1. Age 50.
2. No children or grandchildren
3. Not married.
4. On Dialysis.
5. On PD (Cycler).
6. Kidney failure has prevented me from enjoying things I like to do.
7. By donating you will be giving your recipient another chance to live life and enjoy doing what they love doing.
8. Blood type O.
9. I am listed at the Hospital of the University of Pennsylvania.
10. After receiving a new kidney I plan on encouraging people to become a Living Donor and if I receive one soon I plan on taking a trip in the summer of 2018.
11. Foculsegmental sclerosis.
12. Hans is Lutheran.
13. Hans suffers from Chronic Fatigue.
Hear From An Expert:
Charles Rosen, MD, transplant surgeon at Mayo Clinic, discusses living liver donation, including the evaluation process, risks, and recovery. Liver transplantation enables recipients to enjoy prolonged survival with an excellent quality of life. Unfortunately, there aren't enough deceased donor livers for everyone in need.
A Note From Hans:
Thank you for expressing interest and showing your support of my need for a living kidney donor.
I am listed at the University of Pennsylvania. However, you can begin the simple donation process anywhere in the country. I would like you to know that the process of living kidney donation is safe, and if you or someone you know would like to donate, then please contact my transplant center at 800-789-7366.
For further questions, please send me a message (below). Thanks again!
This is probably the most difficult letter I’ve written. You see, I am a 50-year-old man in need of a kidney transplant, and I need to let my friends and family know about my condition. I am not only hoping to find a living donor but also hoping that I can make more people aware that there are many people in the same position I am in.
I went on the kidney transplant waiting list 22 months ago.
Kidney disease runs in my family. Aside from my kidneys I am in good health. I’ve been very active in my community, volunteering at my Church and at the local school. I’ve had more than 10 people genuinely offer to be tested to donate – but almost all of them had the wrong blood type and several were ruled out for health reasons.
I am pursuing a living donor for two main reasons, (but there are many others,) kidneys from living donors last, on average, twice as long as kidneys from deceased donors and the waiting list for a deceased donor kidney could be more than 5 years. Most people can donate who don’t have high blood pressure, cardiac problems or some other medical condition.
Here’s some basic information about kidney donation:
We are born with an extra kidney – you only need one to live a full, healthy, long life.
The majority of the donor surgery is done laproscopically, with tiny incisions.
The recuperation period is generally 2 weeks for those with a desk job and 6 weeks for those whose job entails heavy lifting.
The surgery would be done at a hospital that has some of the best surgeons in the country.
All medical expenses would be paid by my insurance benefits.
Most donors say if they had another extra kidney they would donate again in a heartbeat and that it is one of the best experiences of their life.
Would you please consider giving the Gift of Love and hope? Please call me and I will send you an information packet that will help you make a well-informed decision. Or, if you would like to explore this in more detail before you let me know about your decision, you could call the ABC Hospital and ask for Sue Smith, my Transplant Coordinator. You could let them know about your interest in being a living donor to one of their patients, and you will not have to disclose my name at this time.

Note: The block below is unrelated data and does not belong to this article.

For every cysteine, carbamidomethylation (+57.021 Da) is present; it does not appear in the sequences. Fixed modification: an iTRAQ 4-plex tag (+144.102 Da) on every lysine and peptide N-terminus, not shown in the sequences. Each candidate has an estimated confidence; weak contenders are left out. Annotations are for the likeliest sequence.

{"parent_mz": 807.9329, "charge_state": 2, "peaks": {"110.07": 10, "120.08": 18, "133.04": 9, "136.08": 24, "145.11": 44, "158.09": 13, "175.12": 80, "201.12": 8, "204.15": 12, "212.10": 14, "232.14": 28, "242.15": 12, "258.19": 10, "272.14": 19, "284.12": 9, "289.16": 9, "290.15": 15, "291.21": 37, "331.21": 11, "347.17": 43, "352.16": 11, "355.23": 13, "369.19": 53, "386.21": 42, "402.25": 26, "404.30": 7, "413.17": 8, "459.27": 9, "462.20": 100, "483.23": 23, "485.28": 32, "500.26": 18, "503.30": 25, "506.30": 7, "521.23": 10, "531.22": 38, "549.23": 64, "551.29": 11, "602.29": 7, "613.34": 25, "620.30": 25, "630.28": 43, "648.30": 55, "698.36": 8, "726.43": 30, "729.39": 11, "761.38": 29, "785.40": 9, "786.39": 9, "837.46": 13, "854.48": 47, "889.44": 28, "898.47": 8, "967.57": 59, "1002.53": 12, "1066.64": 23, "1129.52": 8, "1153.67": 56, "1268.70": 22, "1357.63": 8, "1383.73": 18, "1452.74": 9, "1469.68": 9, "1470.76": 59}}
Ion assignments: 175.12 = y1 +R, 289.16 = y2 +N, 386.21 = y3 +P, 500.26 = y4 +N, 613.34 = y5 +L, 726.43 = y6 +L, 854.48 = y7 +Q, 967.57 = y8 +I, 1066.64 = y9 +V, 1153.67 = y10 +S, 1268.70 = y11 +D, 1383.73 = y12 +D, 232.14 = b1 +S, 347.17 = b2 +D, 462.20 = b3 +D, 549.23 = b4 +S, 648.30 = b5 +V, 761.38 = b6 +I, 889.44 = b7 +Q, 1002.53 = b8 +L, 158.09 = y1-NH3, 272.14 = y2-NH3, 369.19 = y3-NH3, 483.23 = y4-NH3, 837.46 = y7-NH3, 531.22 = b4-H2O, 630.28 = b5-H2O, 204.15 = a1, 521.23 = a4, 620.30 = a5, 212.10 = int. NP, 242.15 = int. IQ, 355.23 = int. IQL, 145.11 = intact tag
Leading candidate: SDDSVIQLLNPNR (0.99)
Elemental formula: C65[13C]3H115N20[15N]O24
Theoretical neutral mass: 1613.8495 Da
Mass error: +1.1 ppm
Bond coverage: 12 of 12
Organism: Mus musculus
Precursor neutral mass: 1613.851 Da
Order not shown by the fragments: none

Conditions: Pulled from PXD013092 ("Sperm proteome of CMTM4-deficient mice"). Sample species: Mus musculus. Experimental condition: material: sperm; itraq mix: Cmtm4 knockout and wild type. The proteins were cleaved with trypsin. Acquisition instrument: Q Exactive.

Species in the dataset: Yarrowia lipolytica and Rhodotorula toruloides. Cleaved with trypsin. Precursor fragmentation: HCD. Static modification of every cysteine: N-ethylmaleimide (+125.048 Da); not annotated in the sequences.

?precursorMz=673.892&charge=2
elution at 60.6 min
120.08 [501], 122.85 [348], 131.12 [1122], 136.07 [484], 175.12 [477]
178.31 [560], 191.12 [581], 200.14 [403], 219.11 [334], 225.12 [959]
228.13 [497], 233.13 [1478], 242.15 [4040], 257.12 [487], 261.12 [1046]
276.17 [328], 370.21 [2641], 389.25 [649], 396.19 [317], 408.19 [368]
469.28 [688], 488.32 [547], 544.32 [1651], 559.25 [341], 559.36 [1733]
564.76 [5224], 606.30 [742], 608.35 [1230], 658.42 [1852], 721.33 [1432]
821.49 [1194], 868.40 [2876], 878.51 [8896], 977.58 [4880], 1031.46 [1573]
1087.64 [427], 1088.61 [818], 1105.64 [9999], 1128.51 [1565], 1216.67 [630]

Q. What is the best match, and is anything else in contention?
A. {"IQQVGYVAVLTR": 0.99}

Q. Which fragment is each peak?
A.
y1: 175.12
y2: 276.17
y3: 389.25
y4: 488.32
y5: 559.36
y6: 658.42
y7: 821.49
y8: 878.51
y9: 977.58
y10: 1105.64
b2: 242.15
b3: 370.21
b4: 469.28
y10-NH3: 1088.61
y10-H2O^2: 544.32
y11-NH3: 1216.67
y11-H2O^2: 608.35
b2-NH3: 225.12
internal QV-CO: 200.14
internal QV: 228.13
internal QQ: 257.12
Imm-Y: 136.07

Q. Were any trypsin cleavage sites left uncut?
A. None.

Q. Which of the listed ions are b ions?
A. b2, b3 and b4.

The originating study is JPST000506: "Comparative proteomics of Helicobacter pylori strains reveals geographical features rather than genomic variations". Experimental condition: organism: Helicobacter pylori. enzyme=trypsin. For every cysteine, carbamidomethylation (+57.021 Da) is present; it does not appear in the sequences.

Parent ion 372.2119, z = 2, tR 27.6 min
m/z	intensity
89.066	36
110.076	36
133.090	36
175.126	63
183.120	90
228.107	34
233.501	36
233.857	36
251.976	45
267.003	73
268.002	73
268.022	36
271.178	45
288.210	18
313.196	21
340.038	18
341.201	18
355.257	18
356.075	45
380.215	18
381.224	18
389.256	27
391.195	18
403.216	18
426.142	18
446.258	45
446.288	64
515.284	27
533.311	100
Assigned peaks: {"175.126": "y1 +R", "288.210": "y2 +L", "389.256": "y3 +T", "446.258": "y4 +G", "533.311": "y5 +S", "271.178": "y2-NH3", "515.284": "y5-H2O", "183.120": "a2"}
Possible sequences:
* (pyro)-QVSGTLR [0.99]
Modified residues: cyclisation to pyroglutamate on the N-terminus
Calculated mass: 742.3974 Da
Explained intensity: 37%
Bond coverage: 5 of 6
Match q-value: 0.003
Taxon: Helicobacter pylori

Thanks for your support and concern
“I’m hoping to educate people about the donation process from the donor's perspective. I had so many questions about what my life would look like post donation and it was very difficult to find answers.” - Allyssa Bates
Why You Should Consider Being A Living Kidney Donor:
The kidney transplant wait list has been increasing sharply in the US over the past two decades. Most transplants come from deceased donors — people who elect to donate their organs when they die. But there's another large source of potential kidneys: living donors. Since we have two kidneys, most people can share a kidney with other people. Most living donors give a kidney to someone they know, like a relative or a friend. But there are also non-directed living kidney donors, other wise known as altruistic donors or good samaritans. Watch this video to see the story of one such donor, Dylan Matthews.
Written Testimonial From, Patricia Comito - Living Kidney Donor:
"Ok, here's my story. Feel free to share. My sister died of breast cancer. There was nothing anyone could do to help her. It was a blow to my life and my heart. I decided that I would never sit and watch another person die if I could help it. 4 years later, my friend had to make a choice of dialysis or death. I said no, I would donate. The donor only needs to notify a nephrologist (kidney specialist) that they want to donate, and the testing begins. Blood tests, ultrasounds, even a psychological exam. Not everyone passes these tests. It could be something as simple as gestational diabetes, or melanoma, that will keep you from being a donor.
Once you are cleared the search begins. They match genetics, etc... (Very complicated) blood tests continue on a quarterly basis. If you have a cold, your situation could change and you will need to be cleared again. So, after 6 very long months, my recipient was found. Then the friend of mine had to be matched. A recipient for me was found and then got very sick so he was dropped down the list. 2 months later another recipient was found. Surgery was scheduled. My friend received his kidney and 5 days later I went through surgery. My kidney went to someone in Las Vegas. The surgery is done through a scope so there is only one bigger scar and 3 small holes. The bigger scar is below the navel and is where they bring the kidney through. They always take the Left kidney because it has a longer tube.